In an effort to help reduce racial, ethnic and gender disparities in healthcare, the American College of Cardiology (ACC), the Association of Black Cardiologists (ABC), the National Kidney Foundation, Joslin Diabetes Center and Johns Hopkins University School of Medicine have formed a collaboration to focus on cardiovascular disease, diabetes, obesity and chronic kidney disease.
The initiative will additionally examine multiple aspects of patient care, including: effectiveness of healthcare quality, patient safety, timeliness of and access to healthcare services, as well as patient centeredness.
"Despite extensive documentation of inequities in healthcare quality, little has been done to improve the delivery of services to ethnic populations," states Jack Lewin, MD, CEO of ACC. "The resources and technology necessary to address disparities in health care exist today. If we can harness these tools and provide training in using them to physicians and their care teams, we will go a long way toward providing evidence-based quality care to all patients regardless of ethnicity.”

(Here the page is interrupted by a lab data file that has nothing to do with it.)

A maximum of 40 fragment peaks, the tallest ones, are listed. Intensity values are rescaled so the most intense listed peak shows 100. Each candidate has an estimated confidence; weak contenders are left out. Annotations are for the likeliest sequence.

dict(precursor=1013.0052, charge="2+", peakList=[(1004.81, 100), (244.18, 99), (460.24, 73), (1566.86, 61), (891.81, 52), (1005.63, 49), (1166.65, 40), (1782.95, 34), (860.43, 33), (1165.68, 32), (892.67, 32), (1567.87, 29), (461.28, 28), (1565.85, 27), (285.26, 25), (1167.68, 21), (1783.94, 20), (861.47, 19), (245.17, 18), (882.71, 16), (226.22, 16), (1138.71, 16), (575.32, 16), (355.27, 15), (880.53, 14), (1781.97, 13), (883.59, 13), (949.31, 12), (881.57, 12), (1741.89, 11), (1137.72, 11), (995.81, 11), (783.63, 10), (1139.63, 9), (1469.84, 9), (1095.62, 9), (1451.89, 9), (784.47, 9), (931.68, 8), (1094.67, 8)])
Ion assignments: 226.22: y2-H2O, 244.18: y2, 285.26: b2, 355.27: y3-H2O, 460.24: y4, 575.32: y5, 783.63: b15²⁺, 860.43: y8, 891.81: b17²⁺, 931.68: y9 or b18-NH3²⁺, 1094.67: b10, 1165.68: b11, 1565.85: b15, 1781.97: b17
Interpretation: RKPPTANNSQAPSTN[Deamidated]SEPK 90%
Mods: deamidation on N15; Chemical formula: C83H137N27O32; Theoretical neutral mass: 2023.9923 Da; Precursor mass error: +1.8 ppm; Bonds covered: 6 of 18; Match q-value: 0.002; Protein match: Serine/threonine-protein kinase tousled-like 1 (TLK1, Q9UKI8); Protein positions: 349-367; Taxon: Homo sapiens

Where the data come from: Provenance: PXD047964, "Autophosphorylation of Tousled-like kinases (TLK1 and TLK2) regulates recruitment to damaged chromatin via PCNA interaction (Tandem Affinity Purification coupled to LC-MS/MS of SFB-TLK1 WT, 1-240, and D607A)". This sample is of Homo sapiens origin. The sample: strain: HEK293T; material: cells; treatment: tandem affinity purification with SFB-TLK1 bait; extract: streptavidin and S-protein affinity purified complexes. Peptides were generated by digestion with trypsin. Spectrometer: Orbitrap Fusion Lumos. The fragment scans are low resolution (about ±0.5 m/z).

For example, statistics show that:
- Healthcare providers are 40 percent less likely to order sophisticated cardiac tests for African Americans with chest pain than for Caucasians with identical symptoms.
- African Americans, Native Americans, Hispanics and American Asians are, respectively, 4.5, 3.6, 2 and 1.6 times more likely to develop chronic kidney disease than are Caucasians. Ethnic patients also have a rate of end-stage renal disease that is two to four times higher than Caucasians.
- Among patients diagnosed with diabetes, African-American patients are less likely (43.6 percent) than Caucasian patients (50.4 percent) to receive an eye exam, an established standard for diabetes care.